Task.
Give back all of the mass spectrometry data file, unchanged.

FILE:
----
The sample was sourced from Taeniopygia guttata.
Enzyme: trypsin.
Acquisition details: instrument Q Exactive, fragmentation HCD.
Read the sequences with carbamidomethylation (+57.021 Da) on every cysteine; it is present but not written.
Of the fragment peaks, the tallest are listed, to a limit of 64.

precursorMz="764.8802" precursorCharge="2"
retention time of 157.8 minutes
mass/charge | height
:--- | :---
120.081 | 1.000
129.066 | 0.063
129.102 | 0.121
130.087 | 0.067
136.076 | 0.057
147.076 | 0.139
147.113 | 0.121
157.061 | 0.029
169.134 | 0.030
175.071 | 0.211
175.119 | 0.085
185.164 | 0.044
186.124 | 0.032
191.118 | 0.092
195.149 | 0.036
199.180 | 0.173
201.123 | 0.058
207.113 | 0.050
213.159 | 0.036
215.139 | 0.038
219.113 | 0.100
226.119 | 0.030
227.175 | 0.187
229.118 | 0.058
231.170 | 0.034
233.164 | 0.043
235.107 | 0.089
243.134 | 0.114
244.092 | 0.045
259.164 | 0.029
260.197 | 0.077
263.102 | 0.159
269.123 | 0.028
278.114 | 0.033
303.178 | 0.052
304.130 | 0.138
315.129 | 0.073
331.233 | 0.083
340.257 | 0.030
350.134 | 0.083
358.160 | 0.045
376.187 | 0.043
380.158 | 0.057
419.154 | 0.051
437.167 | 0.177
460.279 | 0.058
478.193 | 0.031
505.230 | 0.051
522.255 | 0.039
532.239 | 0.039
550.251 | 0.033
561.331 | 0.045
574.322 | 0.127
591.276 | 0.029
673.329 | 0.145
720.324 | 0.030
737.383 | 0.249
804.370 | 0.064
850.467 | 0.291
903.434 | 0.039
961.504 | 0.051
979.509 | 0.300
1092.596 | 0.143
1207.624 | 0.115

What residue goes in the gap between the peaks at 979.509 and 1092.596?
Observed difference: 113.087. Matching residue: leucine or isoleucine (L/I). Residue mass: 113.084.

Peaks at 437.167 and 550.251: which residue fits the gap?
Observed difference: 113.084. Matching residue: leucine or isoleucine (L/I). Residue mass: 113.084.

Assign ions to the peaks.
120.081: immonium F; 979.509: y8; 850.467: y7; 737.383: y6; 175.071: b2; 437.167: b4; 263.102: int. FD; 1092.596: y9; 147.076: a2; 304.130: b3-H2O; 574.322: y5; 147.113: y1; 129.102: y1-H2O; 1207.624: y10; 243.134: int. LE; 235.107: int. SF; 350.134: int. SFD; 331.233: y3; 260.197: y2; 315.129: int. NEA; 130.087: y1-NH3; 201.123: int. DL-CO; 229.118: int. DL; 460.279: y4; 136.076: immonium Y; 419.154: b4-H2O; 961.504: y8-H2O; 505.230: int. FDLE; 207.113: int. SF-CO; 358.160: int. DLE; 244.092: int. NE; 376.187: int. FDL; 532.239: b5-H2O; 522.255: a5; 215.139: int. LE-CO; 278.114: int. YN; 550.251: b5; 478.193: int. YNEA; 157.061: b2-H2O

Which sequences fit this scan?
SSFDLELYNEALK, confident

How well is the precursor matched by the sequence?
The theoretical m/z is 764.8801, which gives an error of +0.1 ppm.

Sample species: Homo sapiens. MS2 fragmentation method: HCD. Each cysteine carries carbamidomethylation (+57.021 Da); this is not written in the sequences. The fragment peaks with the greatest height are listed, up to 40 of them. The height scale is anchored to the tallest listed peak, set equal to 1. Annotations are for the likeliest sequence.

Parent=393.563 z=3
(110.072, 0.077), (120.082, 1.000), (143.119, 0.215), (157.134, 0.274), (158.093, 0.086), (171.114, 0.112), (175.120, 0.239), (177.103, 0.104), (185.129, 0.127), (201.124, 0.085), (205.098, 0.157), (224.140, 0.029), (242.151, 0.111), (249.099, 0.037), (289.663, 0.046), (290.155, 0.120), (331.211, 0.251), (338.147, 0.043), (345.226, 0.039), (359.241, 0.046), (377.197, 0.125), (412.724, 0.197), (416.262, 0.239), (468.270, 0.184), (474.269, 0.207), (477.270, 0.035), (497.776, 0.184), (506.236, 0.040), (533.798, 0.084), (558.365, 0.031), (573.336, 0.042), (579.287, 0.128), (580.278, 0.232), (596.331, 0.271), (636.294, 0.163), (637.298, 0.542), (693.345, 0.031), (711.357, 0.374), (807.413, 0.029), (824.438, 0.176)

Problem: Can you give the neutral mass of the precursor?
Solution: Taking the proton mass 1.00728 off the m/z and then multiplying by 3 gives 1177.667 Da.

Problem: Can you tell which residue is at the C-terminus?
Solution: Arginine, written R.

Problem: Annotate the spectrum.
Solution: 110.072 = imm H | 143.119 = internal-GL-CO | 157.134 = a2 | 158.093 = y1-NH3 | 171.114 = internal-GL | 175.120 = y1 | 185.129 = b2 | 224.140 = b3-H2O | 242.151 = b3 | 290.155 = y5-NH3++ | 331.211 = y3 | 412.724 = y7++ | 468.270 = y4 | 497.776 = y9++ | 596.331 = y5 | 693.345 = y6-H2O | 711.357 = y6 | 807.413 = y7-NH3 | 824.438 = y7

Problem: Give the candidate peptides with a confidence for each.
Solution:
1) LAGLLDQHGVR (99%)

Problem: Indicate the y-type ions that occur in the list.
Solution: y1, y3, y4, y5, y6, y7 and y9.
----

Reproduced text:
The sample was sourced from Taeniopygia guttata.
Enzyme: trypsin.
Acquisition details: instrument Q Exactive, fragmentation HCD.
Read the sequences with carbamidomethylation (+57.021 Da) on every cysteine; it is present but not written.
Of the fragment peaks, the tallest are listed, to a limit of 64.

precursorMz="764.8802" precursorCharge="2"
retention time of 157.8 minutes
mass/charge | height
:--- | :---
120.081 | 1.000
129.066 | 0.063
129.102 | 0.121
130.087 | 0.067
136.076 | 0.057
147.076 | 0.139
147.113 | 0.121
157.061 | 0.029
169.134 | 0.030
175.071 | 0.211
175.119 | 0.085
185.164 | 0.044
186.124 | 0.032
191.118 | 0.092
195.149 | 0.036
199.180 | 0.173
201.123 | 0.058
207.113 | 0.050
213.159 | 0.036
215.139 | 0.038
219.113 | 0.100
226.119 | 0.030
227.175 | 0.187
229.118 | 0.058
231.170 | 0.034
233.164 | 0.043
235.107 | 0.089
243.134 | 0.114
244.092 | 0.045
259.164 | 0.029
260.197 | 0.077
263.102 | 0.159
269.123 | 0.028
278.114 | 0.033
303.178 | 0.052
304.130 | 0.138
315.129 | 0.073
331.233 | 0.083
340.257 | 0.030
350.134 | 0.083
358.160 | 0.045
376.187 | 0.043
380.158 | 0.057
419.154 | 0.051
437.167 | 0.177
460.279 | 0.058
478.193 | 0.031
505.230 | 0.051
522.255 | 0.039
532.239 | 0.039
550.251 | 0.033
561.331 | 0.045
574.322 | 0.127
591.276 | 0.029
673.329 | 0.145
720.324 | 0.030
737.383 | 0.249
804.370 | 0.064
850.467 | 0.291
903.434 | 0.039
961.504 | 0.051
979.509 | 0.300
1092.596 | 0.143
1207.624 | 0.115

What residue goes in the gap between the peaks at 979.509 and 1092.596?
Observed difference: 113.087. Matching residue: leucine or isoleucine (L/I). Residue mass: 113.084.

Peaks at 437.167 and 550.251: which residue fits the gap?
Observed difference: 113.084. Matching residue: leucine or isoleucine (L/I). Residue mass: 113.084.

Assign ions to the peaks.
120.081: immonium F; 979.509: y8; 850.467: y7; 737.383: y6; 175.071: b2; 437.167: b4; 263.102: int. FD; 1092.596: y9; 147.076: a2; 304.130: b3-H2O; 574.322: y5; 147.113: y1; 129.102: y1-H2O; 1207.624: y10; 243.134: int. LE; 235.107: int. SF; 350.134: int. SFD; 331.233: y3; 260.197: y2; 315.129: int. NEA; 130.087: y1-NH3; 201.123: int. DL-CO; 229.118: int. DL; 460.279: y4; 136.076: immonium Y; 419.154: b4-H2O; 961.504: y8-H2O; 505.230: int. FDLE; 207.113: int. SF-CO; 358.160: int. DLE; 244.092: int. NE; 376.187: int. FDL; 532.239: b5-H2O; 522.255: a5; 215.139: int. LE-CO; 278.114: int. YN; 550.251: b5; 478.193: int. YNEA; 157.061: b2-H2O

Which sequences fit this scan?
SSFDLELYNEALK, confident

How well is the precursor matched by the sequence?
The theoretical m/z is 764.8801, which gives an error of +0.1 ppm.

Sample species: Homo sapiens. MS2 fragmentation method: HCD. Each cysteine carries carbamidomethylation (+57.021 Da); this is not written in the sequences. The fragment peaks with the greatest height are listed, up to 40 of them. The height scale is anchored to the tallest listed peak, set equal to 1. Annotations are for the likeliest sequence.

Parent=393.563 z=3
(110.072, 0.077), (120.082, 1.000), (143.119, 0.215), (157.134, 0.274), (158.093, 0.086), (171.114, 0.112), (175.120, 0.239), (177.103, 0.104), (185.129, 0.127), (201.124, 0.085), (205.098, 0.157), (224.140, 0.029), (242.151, 0.111), (249.099, 0.037), (289.663, 0.046), (290.155, 0.120), (331.211, 0.251), (338.147, 0.043), (345.226, 0.039), (359.241, 0.046), (377.197, 0.125), (412.724, 0.197), (416.262, 0.239), (468.270, 0.184), (474.269, 0.207), (477.270, 0.035), (497.776, 0.184), (506.236, 0.040), (533.798, 0.084), (558.365, 0.031), (573.336, 0.042), (579.287, 0.128), (580.278, 0.232), (596.331, 0.271), (636.294, 0.163), (637.298, 0.542), (693.345, 0.031), (711.357, 0.374), (807.413, 0.029), (824.438, 0.176)

Problem: Can you give the neutral mass of the precursor?
Solution: Taking the proton mass 1.00728 off the m/z and then multiplying by 3 gives 1177.667 Da.

Problem: Can you tell which residue is at the C-terminus?
Solution: Arginine, written R.

Problem: Annotate the spectrum.
Solution: 110.072 = imm H | 143.119 = internal-GL-CO | 157.134 = a2 | 158.093 = y1-NH3 | 171.114 = internal-GL | 175.120 = y1 | 185.129 = b2 | 224.140 = b3-H2O | 242.151 = b3 | 290.155 = y5-NH3++ | 331.211 = y3 | 412.724 = y7++ | 468.270 = y4 | 497.776 = y9++ | 596.331 = y5 | 693.345 = y6-H2O | 711.357 = y6 | 807.413 = y7-NH3 | 824.438 = y7

Problem: Give the candidate peptides with a confidence for each.
Solution:
1) LAGLLDQHGVR (99%)

Problem: Indicate the y-type ions that occur in the list.
Solution: y1, y3, y4, y5, y6, y7 and y9.